Zika Virus In The US

29 07 2016

We are all familiar with the word “Zika” because of the infections in Brazil.

The Florida Health Department and state officials have announced that they have identified four cases of Zika virus infection that were most likely transmitted locally. These cases are in Wynwood, an area just north of Miami

This is probably the first time that mosquito-borne transmission of Zika virus has happened in the continental US.mosquito

The CDC and Florida are saying “likely” and “probably” because, although they cannot yet prove these individuals were bitten by infected mosquitoes, there seems to be no other method of transmission in these cases, and the mosquito that carries the virus does live in the area.

However, this does not mean that the Zika virus will become widespread in the US.

The Zika virus is transmitted a few ways. The most common way for people to get the Zika virus is to be bitten by an infected Aedes species mosquito (Ae. aegypti and Ae. Albopictus).

This mosquito doesn’t like the climate in all parts of the US. Much of the northern area will not be at risk from this mode of transmission.

Also, this mosquito never travels more than 150 meters its entire life. That’s less than 1/10th of a mile. It usually travels far less than that distance.

The West Nile virus, on the other hand, was able to pretty much cover the US because the virus can be transmitted from an infected mosquito to a bird, which then flies off quite a distance before landing and getting bitten by a different mosquito, which then becomes infected. That mosquito, in turn, bites another bird. This cycle hopscotches its way across the US, spreading disease from bird to mosquito to bird to mosquito.

The mosquitoes also infect humans and other mammals with West Nile virus.

The mosquitoes that carry the Zika virus don’t work that way. They prefer to only bite humans.

Another reason the Zika virus will probably not explode across the US is because where the mosquito lives, people use screens across their windows and doorways, and they use air conditioning. It’s more difficult for the mosquito to get into the houses.

There are other ways for the Zika virus to be transmitted.

An infected pregnant woman can pass it to her fetus during pregnancy or around the time of birth.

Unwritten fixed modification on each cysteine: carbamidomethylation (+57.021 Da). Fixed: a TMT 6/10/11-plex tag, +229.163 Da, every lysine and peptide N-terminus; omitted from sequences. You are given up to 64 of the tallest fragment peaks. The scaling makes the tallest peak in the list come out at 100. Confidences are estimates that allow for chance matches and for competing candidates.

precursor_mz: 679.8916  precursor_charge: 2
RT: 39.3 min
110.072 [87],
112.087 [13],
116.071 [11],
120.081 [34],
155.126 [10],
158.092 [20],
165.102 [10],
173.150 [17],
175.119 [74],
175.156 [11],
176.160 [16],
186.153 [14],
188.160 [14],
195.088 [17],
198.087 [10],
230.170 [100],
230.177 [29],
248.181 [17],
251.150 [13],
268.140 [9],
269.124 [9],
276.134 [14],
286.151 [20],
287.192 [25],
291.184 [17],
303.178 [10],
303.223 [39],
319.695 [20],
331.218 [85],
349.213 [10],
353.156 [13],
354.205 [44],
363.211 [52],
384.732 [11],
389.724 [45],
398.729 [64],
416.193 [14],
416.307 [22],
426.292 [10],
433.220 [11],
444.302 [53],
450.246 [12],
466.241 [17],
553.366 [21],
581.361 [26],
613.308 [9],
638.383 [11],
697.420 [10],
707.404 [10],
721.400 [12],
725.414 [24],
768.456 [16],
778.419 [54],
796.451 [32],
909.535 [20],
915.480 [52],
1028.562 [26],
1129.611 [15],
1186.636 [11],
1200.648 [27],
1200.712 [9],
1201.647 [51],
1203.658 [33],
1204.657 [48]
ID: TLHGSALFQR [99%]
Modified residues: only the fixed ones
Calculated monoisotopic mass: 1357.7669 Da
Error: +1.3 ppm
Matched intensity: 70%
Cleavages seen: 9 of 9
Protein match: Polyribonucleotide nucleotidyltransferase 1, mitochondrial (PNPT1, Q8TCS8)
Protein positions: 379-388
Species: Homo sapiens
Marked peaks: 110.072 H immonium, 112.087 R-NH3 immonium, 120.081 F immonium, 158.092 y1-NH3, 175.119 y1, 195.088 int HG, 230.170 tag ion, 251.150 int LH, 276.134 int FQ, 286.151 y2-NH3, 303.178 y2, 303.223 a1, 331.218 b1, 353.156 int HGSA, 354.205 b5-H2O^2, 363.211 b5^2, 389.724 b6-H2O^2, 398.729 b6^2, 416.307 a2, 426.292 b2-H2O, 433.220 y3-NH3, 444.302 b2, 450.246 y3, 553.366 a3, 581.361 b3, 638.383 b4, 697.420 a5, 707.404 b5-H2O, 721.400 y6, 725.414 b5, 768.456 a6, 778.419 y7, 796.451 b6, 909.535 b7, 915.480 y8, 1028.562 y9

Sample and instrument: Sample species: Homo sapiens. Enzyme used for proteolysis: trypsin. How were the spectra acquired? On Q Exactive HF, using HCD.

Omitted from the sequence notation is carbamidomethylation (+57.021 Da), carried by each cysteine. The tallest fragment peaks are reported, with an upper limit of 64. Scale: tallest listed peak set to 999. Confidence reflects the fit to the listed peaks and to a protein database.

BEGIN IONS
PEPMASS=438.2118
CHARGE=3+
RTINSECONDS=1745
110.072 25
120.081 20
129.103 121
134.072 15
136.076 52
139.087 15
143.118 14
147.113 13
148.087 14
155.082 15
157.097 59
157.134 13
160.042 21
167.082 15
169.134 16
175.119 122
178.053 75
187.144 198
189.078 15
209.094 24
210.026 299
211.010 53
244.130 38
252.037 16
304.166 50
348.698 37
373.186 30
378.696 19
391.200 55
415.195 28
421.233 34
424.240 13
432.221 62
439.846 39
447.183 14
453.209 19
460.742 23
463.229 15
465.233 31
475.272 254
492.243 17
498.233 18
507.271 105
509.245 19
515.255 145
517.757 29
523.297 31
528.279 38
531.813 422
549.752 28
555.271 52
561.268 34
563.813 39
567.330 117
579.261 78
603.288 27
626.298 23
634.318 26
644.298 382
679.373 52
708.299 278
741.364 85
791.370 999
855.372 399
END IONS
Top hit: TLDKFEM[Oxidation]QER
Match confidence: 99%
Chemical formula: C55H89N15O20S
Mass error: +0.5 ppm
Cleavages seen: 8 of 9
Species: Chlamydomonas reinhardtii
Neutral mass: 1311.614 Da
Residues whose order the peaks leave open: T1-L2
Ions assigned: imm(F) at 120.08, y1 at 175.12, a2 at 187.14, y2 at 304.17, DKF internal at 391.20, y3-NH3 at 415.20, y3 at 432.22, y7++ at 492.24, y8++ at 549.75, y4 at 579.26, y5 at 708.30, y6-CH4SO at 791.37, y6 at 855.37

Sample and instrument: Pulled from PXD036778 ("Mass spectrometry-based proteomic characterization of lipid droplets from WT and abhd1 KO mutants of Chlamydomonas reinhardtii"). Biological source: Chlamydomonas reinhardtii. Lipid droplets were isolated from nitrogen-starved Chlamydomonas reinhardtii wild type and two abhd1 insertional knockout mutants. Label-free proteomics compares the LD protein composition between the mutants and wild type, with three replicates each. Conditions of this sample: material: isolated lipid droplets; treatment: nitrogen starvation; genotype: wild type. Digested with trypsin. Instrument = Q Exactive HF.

An infected individual can pass the virus through sex with their partner. An infected person may or may not be symptomatic—they can still transmit the virus. It appears that four out of five infections are asymptomatic. One cannot assume that a person is virus-free just because they don’t seem to be sick.

An infected person may donate blood and the virus can then be passed through blood transfusions.

This virus is under a lot of scrutiny. New methods of transmission may be identified, but these are the primary methods at this time.

Now we have an idea of how it’s transmitted. What can we do about it?

Where pockets of infection have occurred, the state and local authorities have started aggressive mosquito control, including spraying and going door to door to alert residents to standing water. Mosquitoes love to lay eggs in standing water—making sure there is none helps to control the mosquito population.

We all need to prevent mosquito bites by using insect repellent containing DEET, wearing long sleeves and pants, and staying indoors unless covered and protected. This is particularly true for pregnant women, and for those living in areas where these mosquitoes are common.

For up-to-date info on Zika virus, visit http://www.cdc.gov/zika/





Flu And Pregnant You

21 07 2016

Pregnant women are harder hit by flu than women of the same age who are not pregnant. Their symptoms are usually more severe, there are more hospitalizations, and they’re at higher risk of premature delivery or even death.

Although the infection doesn’t travel from the woman to her fetus, if the mom-to-be is infected, her infection may indirectly hurt the fetus. pixabaybelly

A premature delivery may mean the baby is too small, or underdeveloped. It can even mean death for the baby. If fever is present, mom’s infection can also lead to an assortment of abnormalities in the baby.

Why is this? Well, we can’t say for sure.

Part of a pregnant woman’s immune system is changed, or weakened, during pregnancy. This happens so that the woman’s body won’t attack the fetus as a foreign invader.

This altered immune state may allow a flu virus to attack, causing harm to the pregnant woman.

It’s also possible that part of the immune response is actually boosted during pregnancy, causing an increase in inflammation in the lungs when a pregnant woman is infected with a flu virus.

This in turn may be causing the increase in death and illness found in some flu-infected pregnant women.